Chaya Hinda Allen empowers women to change their thoughts — and change their lives
It Takes a Village
Liverpool is a tiny Jewish community — quintessential small-town living.
That’s where I got my first experience in how communities work. My father was the treasurer of the local cheder, my mother raised funds to support Israel, and my aunt was the treasurer for the local community center, which was the hub of our lives. I starred in plays there from the age of six, and was either a camper or counselor there each summer. As a teen, I was a representative on its Board of Governors.
After seminary, I stayed in Israel and settled there. My young family was one of the first English-speaking families to move to Beitar. I worked for a seminary while my husband learned.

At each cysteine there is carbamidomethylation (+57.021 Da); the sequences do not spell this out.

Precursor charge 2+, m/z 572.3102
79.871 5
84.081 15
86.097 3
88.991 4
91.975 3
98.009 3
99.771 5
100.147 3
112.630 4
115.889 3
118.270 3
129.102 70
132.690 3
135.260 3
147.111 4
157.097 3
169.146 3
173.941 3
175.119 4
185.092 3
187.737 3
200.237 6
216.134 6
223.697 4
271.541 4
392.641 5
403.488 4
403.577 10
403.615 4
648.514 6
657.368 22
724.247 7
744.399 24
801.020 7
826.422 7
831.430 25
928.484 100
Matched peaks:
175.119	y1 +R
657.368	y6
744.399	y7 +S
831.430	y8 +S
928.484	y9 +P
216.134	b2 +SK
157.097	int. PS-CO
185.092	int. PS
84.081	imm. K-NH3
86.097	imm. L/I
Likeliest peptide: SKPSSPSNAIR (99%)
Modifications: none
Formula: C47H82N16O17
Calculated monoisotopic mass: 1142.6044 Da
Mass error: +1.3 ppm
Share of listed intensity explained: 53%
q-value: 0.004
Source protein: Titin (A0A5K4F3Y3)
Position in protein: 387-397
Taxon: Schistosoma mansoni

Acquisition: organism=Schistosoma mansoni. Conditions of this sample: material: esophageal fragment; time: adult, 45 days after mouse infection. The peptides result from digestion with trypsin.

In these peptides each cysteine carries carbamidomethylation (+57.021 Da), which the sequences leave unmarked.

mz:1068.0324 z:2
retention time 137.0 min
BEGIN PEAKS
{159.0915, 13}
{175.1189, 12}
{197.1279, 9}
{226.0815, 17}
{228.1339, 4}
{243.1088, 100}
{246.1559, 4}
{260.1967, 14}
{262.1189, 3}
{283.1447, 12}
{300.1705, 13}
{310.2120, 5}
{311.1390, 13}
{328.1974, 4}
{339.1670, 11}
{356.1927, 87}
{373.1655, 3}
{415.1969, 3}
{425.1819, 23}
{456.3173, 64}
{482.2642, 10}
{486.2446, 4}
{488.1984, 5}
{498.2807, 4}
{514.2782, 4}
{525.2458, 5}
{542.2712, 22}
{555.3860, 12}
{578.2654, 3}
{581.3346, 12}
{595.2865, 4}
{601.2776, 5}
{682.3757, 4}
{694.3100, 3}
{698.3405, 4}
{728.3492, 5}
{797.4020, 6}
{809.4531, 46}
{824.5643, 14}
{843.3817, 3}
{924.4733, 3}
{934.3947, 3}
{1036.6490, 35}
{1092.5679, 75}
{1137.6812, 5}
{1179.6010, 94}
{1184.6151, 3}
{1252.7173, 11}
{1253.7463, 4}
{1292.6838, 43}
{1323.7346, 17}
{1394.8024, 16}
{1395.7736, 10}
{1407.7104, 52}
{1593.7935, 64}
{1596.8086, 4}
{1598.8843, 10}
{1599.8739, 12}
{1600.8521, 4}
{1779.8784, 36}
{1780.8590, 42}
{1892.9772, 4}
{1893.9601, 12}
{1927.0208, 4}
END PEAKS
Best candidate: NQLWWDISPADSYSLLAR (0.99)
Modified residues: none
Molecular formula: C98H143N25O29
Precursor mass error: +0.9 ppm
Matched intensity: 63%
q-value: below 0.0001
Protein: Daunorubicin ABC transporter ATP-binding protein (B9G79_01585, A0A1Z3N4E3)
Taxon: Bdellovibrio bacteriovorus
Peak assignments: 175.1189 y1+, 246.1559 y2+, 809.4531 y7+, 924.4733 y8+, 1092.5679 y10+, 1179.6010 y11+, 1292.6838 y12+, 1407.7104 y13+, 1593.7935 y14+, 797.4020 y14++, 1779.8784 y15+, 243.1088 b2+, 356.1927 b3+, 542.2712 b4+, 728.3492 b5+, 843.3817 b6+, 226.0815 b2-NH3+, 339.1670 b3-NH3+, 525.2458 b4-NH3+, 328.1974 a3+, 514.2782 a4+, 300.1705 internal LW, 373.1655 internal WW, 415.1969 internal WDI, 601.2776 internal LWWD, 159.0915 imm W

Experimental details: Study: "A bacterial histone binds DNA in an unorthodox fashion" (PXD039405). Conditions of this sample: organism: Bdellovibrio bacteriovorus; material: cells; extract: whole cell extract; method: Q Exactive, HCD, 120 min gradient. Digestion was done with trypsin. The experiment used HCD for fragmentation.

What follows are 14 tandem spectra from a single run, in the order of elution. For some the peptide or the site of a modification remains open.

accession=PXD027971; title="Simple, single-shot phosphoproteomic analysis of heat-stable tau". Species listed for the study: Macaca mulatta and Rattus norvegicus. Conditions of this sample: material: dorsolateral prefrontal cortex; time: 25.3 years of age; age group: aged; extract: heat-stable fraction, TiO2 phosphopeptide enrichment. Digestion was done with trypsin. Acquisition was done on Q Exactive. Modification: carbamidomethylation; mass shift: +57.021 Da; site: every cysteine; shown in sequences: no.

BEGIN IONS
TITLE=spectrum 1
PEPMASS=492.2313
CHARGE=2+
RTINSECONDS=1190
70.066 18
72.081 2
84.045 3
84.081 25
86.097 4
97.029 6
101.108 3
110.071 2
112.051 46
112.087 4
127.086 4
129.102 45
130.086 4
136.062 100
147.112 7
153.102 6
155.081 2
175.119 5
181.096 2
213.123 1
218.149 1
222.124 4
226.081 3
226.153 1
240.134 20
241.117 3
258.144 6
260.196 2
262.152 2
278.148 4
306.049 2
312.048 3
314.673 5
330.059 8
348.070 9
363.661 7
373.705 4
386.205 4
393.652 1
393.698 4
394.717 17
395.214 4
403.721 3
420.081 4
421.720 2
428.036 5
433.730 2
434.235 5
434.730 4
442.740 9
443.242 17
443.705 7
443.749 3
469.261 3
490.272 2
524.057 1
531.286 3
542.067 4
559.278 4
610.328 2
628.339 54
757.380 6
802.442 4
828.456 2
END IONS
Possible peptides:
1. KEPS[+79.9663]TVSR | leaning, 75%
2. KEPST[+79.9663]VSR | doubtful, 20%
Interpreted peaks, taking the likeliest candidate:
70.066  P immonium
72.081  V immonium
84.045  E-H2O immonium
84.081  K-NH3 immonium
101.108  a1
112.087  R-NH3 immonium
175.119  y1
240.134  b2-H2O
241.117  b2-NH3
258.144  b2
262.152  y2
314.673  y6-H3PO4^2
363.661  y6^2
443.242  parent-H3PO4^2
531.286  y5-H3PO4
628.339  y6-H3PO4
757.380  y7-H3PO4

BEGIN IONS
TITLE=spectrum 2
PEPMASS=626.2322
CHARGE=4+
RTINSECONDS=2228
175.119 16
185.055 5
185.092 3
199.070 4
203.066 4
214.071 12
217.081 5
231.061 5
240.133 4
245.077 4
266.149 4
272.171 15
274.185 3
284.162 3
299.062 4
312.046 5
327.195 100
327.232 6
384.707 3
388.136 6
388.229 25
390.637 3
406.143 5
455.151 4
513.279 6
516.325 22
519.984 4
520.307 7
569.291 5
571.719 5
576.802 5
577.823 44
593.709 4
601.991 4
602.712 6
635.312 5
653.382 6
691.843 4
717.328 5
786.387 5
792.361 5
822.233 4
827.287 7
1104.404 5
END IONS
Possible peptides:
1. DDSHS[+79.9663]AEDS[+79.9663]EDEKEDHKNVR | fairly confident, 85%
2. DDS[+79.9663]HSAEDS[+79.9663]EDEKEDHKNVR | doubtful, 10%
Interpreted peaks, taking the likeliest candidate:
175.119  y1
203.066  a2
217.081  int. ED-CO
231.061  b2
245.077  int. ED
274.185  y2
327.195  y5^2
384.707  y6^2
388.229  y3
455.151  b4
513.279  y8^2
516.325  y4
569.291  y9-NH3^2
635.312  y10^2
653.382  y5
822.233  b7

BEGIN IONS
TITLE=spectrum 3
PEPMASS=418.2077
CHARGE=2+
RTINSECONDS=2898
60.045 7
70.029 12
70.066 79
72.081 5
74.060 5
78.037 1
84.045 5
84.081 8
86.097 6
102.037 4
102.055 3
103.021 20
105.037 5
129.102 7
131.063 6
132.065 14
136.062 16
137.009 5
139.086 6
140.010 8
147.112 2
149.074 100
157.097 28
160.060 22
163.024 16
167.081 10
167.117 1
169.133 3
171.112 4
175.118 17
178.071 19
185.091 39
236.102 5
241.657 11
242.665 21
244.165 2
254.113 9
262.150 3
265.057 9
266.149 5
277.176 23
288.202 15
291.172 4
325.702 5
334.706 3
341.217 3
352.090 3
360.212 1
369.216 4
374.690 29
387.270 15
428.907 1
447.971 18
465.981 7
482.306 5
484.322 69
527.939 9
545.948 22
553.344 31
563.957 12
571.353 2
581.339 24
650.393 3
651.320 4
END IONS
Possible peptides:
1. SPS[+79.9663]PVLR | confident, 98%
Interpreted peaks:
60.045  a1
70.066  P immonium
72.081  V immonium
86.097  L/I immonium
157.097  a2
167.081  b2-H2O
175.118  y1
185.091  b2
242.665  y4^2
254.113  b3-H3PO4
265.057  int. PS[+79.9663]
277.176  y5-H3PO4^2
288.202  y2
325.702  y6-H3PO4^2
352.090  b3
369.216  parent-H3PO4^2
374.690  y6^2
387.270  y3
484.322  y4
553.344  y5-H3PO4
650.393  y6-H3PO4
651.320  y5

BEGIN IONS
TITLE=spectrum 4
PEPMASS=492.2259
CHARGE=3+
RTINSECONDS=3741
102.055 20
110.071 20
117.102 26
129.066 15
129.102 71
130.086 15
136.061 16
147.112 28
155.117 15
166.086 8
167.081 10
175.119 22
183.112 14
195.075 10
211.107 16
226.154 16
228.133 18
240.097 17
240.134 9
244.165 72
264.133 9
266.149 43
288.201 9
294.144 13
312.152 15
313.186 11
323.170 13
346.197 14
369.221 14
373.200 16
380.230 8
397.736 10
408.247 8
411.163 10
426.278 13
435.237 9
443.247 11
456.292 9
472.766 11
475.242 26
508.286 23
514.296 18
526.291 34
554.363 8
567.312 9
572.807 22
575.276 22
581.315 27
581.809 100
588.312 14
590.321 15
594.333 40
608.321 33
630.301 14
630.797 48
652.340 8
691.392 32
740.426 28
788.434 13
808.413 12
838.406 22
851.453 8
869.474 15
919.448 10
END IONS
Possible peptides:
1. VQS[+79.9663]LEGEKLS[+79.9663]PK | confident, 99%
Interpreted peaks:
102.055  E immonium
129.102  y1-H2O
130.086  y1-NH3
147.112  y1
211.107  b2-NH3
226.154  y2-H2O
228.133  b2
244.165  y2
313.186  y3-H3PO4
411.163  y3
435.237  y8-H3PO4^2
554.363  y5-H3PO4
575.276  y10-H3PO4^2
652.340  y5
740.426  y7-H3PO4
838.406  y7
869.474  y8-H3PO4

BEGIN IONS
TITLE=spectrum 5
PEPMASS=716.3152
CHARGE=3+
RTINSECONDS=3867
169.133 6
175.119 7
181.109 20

Realizing that the English-speaking women were lonely and disconnected, the rav of the neighborhood asked me to form a Neshei, so they’d have a support network. After I experienced a minor medical crisis — my fifth child was hospitalized at three weeks with a double ear infection — I saw how difficult these emergencies could be for women without family support, so we branched out to helping families in crisis, creating a fund to help them with meals and childcare.
We put on plays every other year to fund our work, which was also a fun way for women to socialize and relax together. I acted in each of them — usually as the villain.
Thirteen years after we moved to Beitar, I experienced a major personal trauma. Feeling hopeless and lost, I needed answers. As involved as I’d been in creating community networks, when I suffered this massive shock, I had no idea where to turn.
I tried various hashkafah and self-help classes, but didn’t find what I was looking for. One day, after yet another shiur that just didn’t do it for me, the lecturer passed around a flier for a class by Rabbanit Sarah Yosef, the daughter-in-law of Chacham Ovadiah, who was speaking about positive thinking. My interest was piqued, and I made the three-hour round trip to Bnei Brak to hear her.